All controlling? Everything was chaos. If there really was a higher power whose throne is in heaven, who uses earth as a footstool, and who loves his creation, why, I wondered, wasn’t he preventing this bloodshed?
In the book, The Red Badge of Courage, Stephen Crane wrote these insightful words, “So it came to pass that as he trudged from the place of blood and wrath his soul changed.”
The Viet Cong and North Vietnamese Army were not the only dangers in Vietnam. Suffocating heat and monsoons, venomous snakes, scorpions, tigers, malaria, booby traps and storm-swollen rivers were all deadly. During the war, the US military sprayed 20 million gallons of chemicals, including Agent Orange, on the forests and farmlands of Vietnam.
And just as dangerous, was the question–that vague, sickening question that I could find no answer for–slowly forming in the hollow of my soul. The question that ravaged my mind and heart: Why? Why this much blood, God? Why my buddies, instead of me, God? Why am I still standing, and they’re all gone, God? Why did you let this happen, God?
‘Why?’ is the universal, existential question of war and it can drive men mad with grief.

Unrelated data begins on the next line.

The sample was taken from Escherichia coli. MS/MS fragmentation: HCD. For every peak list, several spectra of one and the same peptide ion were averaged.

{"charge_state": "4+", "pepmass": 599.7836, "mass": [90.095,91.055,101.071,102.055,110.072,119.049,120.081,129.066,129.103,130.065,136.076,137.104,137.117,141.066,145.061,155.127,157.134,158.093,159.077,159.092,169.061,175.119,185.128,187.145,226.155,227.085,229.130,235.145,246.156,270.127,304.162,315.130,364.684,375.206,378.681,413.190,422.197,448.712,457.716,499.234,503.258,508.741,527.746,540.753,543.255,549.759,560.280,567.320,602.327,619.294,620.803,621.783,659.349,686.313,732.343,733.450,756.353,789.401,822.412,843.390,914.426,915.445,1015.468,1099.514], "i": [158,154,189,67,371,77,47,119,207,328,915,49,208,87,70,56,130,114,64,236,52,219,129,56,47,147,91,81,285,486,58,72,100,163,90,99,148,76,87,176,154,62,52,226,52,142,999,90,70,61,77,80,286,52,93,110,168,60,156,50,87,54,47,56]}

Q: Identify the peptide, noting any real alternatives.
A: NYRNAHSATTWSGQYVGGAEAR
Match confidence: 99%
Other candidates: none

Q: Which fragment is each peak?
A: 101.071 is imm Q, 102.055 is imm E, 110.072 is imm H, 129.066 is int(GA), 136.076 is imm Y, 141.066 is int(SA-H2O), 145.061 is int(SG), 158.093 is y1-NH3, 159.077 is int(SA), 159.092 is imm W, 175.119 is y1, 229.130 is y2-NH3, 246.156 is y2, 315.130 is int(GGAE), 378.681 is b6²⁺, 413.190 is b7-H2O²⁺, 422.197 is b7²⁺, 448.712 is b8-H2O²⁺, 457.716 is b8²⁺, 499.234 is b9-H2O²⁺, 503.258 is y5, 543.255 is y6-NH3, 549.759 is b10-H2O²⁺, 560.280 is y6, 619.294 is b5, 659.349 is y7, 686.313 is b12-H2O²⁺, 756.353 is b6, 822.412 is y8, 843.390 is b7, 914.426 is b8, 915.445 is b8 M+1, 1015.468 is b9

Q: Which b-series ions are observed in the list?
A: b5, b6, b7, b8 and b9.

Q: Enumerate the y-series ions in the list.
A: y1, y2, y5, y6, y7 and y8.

Interviews with war veterans from all wars reveal deeply conflicted feelings about God in the aftermath. They feel betrayed by God, and wonder if He is impotent to stop evil. They question if God even exists or wonder if they are now so contaminated that they cannot be loved by a higher power.
When attempting to put the soldier back together again, like the King’s men working on Humpty Dumpty, doctors and psychologists focus first on the trauma, stress and the effects of threat to the human body. The effects of this is described as battle fatigue, shell-shock and PTSD. The newest term is Combat Stress Reaction.
At the time veterans returned from the Vietnam War, little was known about post-deployment stress effects on the body, and the havoc it can wreak on bodies and spirits. That has since changed. They now know that these are normal reactions because this is how the human stress system works. Yet the misunderstanding and stigma surrounding the effects of war still lingers.
Experts also now recognize that profound healing from trauma can take place through religion and spirituality, and that positive life change can sometimes come out of trauma or life crisis. They call this post-traumatic growth or adversarial growth. But science stops short of fully understanding the mysterious pathways of the warrior’s heart or what goes on in the chambers of his soul.